small HIVE BEETLE beekeepers ENEMY! SHB beekeeping 101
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Small Hive Beetle is a common invader of the #Apis Mellifera or otherwise known as the European Honeybee. #SHBT is a small dark shiny black beetle that flies into the hive entrance at great speeds and therefore slip right past the guard bees. The small hive beetle is very destructive to any hive in greater numbers, but if you keep your hives strong, they will happily dedicate bee resources throughout the beehive to keep this intruder under control.
The small hive beetle (#SHB) does not like the light, so it is drawn towards the darkest areas of the hive, which are typically in the corners of the beehive, in crevices of the honey frames, under the top cover and off course in the darker empty comb cells. The bee colony, if strong, will designate many small hive beetle chasers which will keep the beetle cornered in a particular area. If the small hive beetle gets into the grasp of a bee however, it will tear it to bits or grab it and fly it out of the hive. If the bees however manage to trap the beetle in a single spot long enough, the beetle will die of dehydration and starvation, and we have seen the bees even create a propolized barrier around the beetle so it cannot escape.
SO why is the Small Hive Beetle such a big problem you ask? Well it lays hundreds of eggs throughout the beehive, into the empty cells, and the eggs and larvae appear to the bees as their own, so they continue to feed it well into its larvae stage, and that is when the beetle larvae will destroy the colony and the beehive unless it is strong enough to protect itself from the intrusion.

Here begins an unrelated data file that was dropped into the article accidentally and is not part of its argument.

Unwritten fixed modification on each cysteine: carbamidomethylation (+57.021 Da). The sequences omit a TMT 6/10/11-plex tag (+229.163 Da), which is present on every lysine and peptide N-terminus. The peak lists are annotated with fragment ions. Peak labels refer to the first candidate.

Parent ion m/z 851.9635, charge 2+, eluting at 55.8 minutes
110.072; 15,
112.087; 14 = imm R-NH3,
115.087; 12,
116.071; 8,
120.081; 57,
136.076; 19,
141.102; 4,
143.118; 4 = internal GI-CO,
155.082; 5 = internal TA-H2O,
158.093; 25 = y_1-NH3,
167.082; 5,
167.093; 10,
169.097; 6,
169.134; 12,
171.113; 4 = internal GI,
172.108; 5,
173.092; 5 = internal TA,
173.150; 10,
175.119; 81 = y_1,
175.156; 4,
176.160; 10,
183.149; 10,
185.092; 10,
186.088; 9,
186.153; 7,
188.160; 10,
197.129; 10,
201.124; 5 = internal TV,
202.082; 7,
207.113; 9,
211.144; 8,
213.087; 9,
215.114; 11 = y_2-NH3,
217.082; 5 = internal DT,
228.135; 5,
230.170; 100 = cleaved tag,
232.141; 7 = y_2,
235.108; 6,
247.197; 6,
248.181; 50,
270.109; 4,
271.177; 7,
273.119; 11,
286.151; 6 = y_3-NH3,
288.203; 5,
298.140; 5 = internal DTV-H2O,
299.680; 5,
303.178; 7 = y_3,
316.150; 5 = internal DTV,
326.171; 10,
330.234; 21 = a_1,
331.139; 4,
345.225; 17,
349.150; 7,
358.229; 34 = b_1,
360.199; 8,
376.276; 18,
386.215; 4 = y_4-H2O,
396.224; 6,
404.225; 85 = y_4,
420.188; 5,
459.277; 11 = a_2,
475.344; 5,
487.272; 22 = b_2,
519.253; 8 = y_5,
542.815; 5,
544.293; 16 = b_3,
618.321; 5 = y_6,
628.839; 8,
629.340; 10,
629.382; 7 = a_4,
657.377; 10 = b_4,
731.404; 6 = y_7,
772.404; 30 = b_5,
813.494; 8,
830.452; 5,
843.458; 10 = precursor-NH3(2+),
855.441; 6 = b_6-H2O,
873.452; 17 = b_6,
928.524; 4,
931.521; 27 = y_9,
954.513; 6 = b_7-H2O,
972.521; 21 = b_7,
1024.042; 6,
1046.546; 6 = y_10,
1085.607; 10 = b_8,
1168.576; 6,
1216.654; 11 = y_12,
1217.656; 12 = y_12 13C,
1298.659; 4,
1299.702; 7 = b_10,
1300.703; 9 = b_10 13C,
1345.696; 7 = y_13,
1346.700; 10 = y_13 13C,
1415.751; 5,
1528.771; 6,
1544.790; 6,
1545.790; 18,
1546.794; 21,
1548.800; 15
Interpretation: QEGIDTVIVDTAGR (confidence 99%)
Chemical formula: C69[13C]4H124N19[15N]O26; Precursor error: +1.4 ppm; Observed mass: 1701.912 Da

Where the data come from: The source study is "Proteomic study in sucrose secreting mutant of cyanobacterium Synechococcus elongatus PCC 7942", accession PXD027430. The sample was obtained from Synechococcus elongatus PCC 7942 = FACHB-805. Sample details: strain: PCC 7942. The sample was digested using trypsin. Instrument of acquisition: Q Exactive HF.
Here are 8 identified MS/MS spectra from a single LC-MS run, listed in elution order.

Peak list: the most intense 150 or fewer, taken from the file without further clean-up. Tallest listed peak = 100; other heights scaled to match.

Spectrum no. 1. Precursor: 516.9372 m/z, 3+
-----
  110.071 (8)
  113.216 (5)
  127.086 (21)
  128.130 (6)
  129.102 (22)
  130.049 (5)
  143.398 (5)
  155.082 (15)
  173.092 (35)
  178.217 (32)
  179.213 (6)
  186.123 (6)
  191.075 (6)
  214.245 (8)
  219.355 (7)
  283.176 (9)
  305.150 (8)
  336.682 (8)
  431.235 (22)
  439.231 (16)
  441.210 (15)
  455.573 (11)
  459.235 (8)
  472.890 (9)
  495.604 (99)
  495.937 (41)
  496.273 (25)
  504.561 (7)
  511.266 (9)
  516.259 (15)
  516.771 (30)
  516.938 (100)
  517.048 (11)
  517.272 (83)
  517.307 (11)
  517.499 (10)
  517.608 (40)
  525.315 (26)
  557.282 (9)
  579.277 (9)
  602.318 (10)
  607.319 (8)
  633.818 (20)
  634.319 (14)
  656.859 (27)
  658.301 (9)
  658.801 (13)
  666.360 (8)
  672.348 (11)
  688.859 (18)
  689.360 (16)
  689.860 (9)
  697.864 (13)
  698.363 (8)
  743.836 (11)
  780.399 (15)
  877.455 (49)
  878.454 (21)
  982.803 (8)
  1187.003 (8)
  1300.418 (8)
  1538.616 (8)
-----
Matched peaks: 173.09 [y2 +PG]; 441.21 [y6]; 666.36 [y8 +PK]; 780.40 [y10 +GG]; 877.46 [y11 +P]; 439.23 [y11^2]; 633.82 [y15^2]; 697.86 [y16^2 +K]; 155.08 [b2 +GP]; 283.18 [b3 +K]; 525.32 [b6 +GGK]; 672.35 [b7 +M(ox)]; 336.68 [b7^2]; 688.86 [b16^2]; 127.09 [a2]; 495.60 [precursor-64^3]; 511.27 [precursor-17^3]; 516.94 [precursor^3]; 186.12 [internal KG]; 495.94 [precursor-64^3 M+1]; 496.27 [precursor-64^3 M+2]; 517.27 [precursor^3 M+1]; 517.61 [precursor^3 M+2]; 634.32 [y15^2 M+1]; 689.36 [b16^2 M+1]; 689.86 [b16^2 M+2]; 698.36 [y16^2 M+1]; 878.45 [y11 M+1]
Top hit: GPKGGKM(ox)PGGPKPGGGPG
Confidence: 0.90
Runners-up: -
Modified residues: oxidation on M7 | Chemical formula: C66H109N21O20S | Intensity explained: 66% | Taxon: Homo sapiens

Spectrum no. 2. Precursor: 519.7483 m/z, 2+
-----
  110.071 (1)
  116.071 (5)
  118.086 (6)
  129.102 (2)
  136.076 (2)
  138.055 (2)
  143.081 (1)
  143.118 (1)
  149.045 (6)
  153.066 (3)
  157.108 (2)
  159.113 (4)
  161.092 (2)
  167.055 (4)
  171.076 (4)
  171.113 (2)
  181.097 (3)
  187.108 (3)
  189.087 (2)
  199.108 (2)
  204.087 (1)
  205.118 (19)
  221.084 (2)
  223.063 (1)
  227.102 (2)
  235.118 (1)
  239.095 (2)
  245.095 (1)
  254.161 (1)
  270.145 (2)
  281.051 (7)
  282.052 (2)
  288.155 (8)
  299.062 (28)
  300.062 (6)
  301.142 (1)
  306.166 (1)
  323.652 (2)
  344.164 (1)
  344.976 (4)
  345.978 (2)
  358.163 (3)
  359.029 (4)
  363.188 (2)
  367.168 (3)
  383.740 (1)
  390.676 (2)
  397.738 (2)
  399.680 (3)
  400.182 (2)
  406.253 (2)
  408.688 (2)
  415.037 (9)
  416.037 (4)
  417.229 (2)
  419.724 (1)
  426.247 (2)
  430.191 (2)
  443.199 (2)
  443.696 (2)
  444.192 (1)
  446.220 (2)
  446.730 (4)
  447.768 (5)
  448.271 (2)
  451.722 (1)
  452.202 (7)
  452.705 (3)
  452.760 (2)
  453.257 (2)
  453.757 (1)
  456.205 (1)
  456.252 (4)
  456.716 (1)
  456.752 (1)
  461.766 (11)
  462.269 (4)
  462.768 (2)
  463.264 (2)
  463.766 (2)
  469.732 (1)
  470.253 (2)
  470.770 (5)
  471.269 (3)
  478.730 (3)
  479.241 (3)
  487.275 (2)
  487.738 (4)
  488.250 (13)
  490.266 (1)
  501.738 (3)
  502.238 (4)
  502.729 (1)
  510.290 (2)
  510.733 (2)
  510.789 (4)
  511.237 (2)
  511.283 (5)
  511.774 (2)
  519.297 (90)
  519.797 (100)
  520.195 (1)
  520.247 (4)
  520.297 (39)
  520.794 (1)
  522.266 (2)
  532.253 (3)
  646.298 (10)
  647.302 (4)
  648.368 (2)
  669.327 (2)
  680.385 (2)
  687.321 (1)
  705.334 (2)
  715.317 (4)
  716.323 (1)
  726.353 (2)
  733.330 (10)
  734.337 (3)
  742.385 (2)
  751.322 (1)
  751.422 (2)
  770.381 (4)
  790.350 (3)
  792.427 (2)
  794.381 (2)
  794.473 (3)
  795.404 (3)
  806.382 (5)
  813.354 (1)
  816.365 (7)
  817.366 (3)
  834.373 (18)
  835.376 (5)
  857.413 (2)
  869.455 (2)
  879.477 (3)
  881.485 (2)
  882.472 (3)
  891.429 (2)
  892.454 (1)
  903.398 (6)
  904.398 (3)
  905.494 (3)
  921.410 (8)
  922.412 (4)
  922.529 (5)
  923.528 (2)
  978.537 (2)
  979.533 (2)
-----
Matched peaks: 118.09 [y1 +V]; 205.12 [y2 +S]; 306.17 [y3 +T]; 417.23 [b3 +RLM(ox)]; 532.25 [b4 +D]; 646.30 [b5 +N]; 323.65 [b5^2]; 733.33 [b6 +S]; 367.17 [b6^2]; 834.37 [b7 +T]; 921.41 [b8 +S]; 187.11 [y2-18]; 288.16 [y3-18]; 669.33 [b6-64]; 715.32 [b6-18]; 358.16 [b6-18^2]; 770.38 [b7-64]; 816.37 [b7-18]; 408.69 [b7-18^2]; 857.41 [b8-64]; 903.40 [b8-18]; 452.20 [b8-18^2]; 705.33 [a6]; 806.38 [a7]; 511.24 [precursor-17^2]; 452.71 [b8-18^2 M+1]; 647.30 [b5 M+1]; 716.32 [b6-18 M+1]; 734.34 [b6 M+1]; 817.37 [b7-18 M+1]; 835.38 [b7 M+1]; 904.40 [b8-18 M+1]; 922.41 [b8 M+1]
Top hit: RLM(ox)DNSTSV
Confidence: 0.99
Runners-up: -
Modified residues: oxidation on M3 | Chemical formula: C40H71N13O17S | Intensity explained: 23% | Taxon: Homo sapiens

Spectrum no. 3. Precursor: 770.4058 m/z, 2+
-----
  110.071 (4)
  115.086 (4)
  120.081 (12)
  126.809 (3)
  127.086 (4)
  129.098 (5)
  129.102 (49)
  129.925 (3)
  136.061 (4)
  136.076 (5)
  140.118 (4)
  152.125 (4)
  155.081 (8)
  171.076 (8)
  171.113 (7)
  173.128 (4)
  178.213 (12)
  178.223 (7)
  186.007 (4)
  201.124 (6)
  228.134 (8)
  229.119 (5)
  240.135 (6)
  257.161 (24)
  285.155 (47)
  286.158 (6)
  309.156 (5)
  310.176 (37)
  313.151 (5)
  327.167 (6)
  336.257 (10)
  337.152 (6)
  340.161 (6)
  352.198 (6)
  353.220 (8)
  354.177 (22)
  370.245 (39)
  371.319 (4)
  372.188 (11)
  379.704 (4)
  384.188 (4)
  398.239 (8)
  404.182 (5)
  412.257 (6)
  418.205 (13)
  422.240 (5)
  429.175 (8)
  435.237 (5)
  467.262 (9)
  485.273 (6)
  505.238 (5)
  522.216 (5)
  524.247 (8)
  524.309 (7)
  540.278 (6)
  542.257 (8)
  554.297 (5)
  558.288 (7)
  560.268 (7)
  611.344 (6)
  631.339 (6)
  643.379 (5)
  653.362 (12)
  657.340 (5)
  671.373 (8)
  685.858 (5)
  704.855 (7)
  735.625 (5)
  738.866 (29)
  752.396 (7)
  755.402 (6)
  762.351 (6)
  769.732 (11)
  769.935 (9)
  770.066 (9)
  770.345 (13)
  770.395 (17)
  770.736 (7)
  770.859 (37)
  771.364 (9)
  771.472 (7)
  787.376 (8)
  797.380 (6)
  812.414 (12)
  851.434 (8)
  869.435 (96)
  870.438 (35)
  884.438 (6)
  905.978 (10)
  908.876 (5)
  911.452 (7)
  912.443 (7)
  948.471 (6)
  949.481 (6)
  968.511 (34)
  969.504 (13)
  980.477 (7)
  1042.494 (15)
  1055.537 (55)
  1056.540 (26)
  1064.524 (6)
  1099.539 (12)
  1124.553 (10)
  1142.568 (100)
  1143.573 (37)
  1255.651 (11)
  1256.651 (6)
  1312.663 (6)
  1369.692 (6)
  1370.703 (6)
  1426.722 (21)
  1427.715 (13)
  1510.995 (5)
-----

Beekeepers can help the bees by firstly managing their hives in a sustainable manner and visiting the beehives often and regularly to check on their beehives during their inspections. Each visit should reveal the state of the health and strength of the colony and the beekeeper should get an indication of the small hive beetle population. In our future videos, we will look at some of the traps #beekeepers use to trap the beetles. There are many options available, both organic and natural and chemical. The small hive beetle traps also come in many various shapes and sizes, and many beekeepers have spent many years investigating and trialing a way to prevent the hive beetles entry in the first place, which it seems, is still kind of a holy grail. We would be very keen to hear from any beekeepers out there that may have successfully created a barrier to entry so please post your comments below and lets share ideas on this topic that troubles most beekeepers the world over.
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